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Town election theme is continuity

April 15, 2004|by WANDA T. WILLIAMS

wandaw@herald-mail.com

BOONSBORO - Boonsboro voters will go to the polls May 10 to elect two Town Council members and a mayor.

Four candidates, including two incumbents, are vying for the open council seats.

Mayor Charles F. "Skip" Kauffman Jr. is unopposed for re-election.

Incumbent Councilman Kevin M. Chambers, 43, said his re-election to a third term would allow him a chance to continue working on town projects already under way.

"I'm chairman of the Boonsboro Municipal Utilities Commission and we'll be upgrading the waste water treatment plant in the next two years," Chambers said.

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Chambers has lived in Boonsboro for 18 years and holds a master's degree in business administration from Frostburg State University. He's the director of human resources for Richard F. Kline Inc. in Frederick, Md.

Councilman Richard W. Gross, 70, has served 24 years on the town council. He said his re-election would help maintain continuity in the midst of several revitalization projects.

"I want to see the beginning and completion of a new library," he said. "I also want to see the beginning of the Shafer Park expansion project."

A Boonsboro resident for 42 years, Gross retired in 1986 from Allegheny Power. He works part time with G.A. Miller Lumber Co. in Williamsport.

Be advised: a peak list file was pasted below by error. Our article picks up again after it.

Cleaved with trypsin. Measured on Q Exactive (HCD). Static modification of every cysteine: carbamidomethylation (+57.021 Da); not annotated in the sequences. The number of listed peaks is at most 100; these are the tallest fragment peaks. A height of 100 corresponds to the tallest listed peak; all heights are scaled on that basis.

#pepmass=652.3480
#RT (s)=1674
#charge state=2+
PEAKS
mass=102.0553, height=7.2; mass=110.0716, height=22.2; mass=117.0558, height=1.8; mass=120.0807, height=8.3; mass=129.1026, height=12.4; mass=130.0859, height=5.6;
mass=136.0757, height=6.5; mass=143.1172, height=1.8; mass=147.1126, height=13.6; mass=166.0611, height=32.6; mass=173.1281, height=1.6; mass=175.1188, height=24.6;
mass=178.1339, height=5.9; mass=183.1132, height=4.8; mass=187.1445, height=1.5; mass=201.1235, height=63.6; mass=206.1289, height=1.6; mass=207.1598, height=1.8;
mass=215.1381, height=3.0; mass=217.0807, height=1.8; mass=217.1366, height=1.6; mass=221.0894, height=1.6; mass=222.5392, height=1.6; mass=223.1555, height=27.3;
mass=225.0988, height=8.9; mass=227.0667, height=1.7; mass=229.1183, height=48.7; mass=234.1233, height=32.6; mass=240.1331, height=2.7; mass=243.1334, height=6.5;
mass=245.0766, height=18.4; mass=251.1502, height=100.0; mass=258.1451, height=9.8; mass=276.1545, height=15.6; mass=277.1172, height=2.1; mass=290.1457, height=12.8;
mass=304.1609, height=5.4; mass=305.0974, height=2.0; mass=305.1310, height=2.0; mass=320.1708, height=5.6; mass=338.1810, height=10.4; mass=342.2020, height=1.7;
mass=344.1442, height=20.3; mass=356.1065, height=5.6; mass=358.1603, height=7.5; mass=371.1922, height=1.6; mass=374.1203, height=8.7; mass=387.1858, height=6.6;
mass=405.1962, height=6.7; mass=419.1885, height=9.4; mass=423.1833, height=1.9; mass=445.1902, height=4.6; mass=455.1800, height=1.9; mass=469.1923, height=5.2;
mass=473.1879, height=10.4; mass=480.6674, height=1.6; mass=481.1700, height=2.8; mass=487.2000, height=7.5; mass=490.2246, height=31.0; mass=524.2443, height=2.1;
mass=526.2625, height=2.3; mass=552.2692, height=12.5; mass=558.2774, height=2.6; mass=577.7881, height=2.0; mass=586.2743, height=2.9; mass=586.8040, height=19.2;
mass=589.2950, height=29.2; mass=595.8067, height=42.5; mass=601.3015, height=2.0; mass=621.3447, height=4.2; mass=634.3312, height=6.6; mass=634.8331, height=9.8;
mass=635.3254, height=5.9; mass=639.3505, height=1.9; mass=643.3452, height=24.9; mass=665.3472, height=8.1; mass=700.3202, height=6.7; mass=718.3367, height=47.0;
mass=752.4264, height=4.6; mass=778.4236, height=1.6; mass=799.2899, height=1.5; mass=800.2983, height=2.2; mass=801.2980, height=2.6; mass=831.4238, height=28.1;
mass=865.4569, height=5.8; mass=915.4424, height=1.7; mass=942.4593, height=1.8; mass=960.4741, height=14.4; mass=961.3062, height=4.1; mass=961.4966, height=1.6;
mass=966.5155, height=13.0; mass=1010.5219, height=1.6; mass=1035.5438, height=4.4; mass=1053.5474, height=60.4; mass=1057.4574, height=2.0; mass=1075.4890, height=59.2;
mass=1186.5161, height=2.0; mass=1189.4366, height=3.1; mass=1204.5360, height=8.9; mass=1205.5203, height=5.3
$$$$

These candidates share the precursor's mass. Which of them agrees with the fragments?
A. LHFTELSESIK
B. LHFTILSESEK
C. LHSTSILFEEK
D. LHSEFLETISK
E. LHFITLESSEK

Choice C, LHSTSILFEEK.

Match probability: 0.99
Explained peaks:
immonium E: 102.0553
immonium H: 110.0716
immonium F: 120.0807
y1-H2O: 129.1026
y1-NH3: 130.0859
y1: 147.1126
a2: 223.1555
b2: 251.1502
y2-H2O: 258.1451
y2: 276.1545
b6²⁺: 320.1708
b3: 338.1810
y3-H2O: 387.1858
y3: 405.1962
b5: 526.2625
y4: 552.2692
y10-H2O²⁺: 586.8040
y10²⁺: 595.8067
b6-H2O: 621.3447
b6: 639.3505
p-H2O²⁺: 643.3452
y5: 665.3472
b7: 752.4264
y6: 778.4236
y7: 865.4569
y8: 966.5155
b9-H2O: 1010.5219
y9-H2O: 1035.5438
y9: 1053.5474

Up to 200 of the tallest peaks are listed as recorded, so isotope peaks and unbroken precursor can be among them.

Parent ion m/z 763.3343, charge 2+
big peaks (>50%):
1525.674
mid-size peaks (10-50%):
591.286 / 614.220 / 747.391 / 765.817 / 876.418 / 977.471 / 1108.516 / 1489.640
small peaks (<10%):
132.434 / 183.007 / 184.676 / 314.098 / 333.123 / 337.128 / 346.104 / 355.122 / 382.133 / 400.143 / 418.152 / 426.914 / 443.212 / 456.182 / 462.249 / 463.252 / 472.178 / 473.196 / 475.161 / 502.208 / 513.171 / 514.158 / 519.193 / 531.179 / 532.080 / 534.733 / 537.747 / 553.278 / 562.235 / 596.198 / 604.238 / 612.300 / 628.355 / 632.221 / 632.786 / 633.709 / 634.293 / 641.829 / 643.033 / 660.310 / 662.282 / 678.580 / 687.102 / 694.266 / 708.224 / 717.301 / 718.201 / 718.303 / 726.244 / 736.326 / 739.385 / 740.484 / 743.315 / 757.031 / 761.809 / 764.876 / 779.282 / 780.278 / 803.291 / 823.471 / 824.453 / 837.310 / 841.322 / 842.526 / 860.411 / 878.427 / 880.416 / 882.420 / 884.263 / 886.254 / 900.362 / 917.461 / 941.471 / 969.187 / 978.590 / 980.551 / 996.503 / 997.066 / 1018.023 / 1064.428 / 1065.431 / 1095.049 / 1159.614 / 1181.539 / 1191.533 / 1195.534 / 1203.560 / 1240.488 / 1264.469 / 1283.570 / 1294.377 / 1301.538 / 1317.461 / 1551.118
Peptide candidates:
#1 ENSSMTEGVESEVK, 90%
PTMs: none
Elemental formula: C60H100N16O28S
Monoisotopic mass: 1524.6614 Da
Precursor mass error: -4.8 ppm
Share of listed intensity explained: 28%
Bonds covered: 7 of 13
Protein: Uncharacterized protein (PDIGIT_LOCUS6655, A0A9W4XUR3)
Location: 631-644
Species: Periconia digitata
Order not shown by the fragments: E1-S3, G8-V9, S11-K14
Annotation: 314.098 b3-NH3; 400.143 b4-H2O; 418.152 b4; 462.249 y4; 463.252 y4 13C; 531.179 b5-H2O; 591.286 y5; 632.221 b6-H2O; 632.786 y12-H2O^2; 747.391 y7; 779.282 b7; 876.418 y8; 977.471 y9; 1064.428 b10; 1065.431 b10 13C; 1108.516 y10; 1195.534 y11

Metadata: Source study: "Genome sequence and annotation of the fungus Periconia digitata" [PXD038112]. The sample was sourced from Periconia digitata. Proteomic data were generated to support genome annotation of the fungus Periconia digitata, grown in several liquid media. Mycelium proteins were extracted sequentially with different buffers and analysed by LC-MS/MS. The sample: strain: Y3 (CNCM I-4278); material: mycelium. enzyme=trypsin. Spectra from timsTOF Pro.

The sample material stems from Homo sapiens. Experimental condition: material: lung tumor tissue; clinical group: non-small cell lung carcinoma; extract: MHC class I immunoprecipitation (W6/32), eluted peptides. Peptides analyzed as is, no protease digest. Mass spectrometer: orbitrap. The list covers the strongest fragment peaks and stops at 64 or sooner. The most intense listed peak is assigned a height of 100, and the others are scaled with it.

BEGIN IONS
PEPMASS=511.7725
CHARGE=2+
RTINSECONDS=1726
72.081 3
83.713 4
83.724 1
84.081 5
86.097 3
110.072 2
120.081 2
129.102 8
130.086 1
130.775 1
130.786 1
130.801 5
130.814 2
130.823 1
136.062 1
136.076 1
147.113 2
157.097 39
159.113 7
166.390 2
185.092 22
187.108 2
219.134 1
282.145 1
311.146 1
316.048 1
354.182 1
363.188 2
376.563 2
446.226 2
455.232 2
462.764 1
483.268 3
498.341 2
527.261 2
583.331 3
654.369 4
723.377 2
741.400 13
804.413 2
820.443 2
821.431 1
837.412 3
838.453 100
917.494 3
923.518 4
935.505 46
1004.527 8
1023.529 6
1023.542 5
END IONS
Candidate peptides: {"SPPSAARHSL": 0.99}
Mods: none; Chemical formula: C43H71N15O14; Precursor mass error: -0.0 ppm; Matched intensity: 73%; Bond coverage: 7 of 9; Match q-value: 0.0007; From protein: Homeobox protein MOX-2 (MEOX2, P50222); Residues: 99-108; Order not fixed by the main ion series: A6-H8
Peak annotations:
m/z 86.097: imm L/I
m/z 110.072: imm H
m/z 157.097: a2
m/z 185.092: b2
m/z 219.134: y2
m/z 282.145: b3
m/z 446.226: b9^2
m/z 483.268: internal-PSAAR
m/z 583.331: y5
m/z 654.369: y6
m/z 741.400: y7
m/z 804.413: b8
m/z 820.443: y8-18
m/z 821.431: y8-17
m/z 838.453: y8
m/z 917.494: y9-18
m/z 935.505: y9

The incumbents are being challenged by William L. Tritapoe and Mark K. Smith.

A Maryland real estate broker and licensed auctioneer, Tritapoe, 72, ran unsuccessfully for a town council seat in 1996.

Tritapoe said he will bring 30 years of experience to the council and he would like to create more recreational opportunities for area children.

"I'd like to see a place built for children, something to keep them off the street," Tritapoe said.

He founded South Mountain Realty and Auction Company in 1993. He sold his half of the business to his partner and currently works for the company out of his home.

Smith, 42, a life-long resident of Boonsboro, said he wants to bring a younger perspective to local politics. Smith said he'd like to see improvements in local streets.

"There are a lot of streets in dire need of repairs," he said.

Smith is plant manager for Universal Forest Products in Ranson, W.Va.

Kauffman, 54, has been the town's mayor since 1988.

Kauffman said he wants to build on a long list of improvements made under the current administration. He said he's most proud of the town's passage of a growth management ordinance that requires developers to foot the bill for town expenses associated with new development.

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